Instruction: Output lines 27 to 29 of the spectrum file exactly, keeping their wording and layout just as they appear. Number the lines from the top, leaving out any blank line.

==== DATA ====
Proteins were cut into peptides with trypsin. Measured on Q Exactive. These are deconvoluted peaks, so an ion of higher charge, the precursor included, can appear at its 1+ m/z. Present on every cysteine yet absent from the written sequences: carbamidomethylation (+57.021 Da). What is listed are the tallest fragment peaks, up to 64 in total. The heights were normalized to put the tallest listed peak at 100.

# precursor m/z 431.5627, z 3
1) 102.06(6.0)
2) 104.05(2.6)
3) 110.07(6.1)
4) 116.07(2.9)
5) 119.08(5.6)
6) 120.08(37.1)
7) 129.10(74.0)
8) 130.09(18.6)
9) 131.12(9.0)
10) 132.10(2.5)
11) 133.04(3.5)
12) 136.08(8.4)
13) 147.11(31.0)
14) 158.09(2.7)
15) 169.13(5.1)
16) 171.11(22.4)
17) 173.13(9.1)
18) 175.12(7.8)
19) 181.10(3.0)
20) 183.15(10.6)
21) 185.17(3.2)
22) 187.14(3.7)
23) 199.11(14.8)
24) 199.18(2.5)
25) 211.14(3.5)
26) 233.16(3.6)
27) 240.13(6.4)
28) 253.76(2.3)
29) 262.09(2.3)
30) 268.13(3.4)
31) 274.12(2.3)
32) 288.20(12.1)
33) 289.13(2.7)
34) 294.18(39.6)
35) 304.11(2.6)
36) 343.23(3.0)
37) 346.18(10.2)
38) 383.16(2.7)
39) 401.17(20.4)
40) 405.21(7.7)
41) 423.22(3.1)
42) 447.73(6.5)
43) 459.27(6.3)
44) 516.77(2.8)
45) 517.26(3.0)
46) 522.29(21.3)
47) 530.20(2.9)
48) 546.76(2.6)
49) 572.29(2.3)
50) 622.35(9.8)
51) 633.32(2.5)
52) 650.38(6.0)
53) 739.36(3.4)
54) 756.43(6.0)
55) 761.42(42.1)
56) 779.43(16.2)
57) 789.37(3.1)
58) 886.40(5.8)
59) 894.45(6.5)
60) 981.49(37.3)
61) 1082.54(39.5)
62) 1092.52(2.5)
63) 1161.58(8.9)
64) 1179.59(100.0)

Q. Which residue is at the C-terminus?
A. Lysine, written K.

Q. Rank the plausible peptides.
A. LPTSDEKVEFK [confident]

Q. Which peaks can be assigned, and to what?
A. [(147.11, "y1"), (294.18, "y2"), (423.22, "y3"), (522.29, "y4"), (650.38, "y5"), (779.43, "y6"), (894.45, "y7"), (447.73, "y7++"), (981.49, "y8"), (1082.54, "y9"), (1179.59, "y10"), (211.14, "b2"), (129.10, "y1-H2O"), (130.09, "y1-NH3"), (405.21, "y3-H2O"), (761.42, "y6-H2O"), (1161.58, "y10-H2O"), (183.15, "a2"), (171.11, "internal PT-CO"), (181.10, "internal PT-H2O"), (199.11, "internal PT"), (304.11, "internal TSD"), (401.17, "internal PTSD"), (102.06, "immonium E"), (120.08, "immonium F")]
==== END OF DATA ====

25) 211.14(3.5)
26) 233.16(3.6)
27) 240.13(6.4)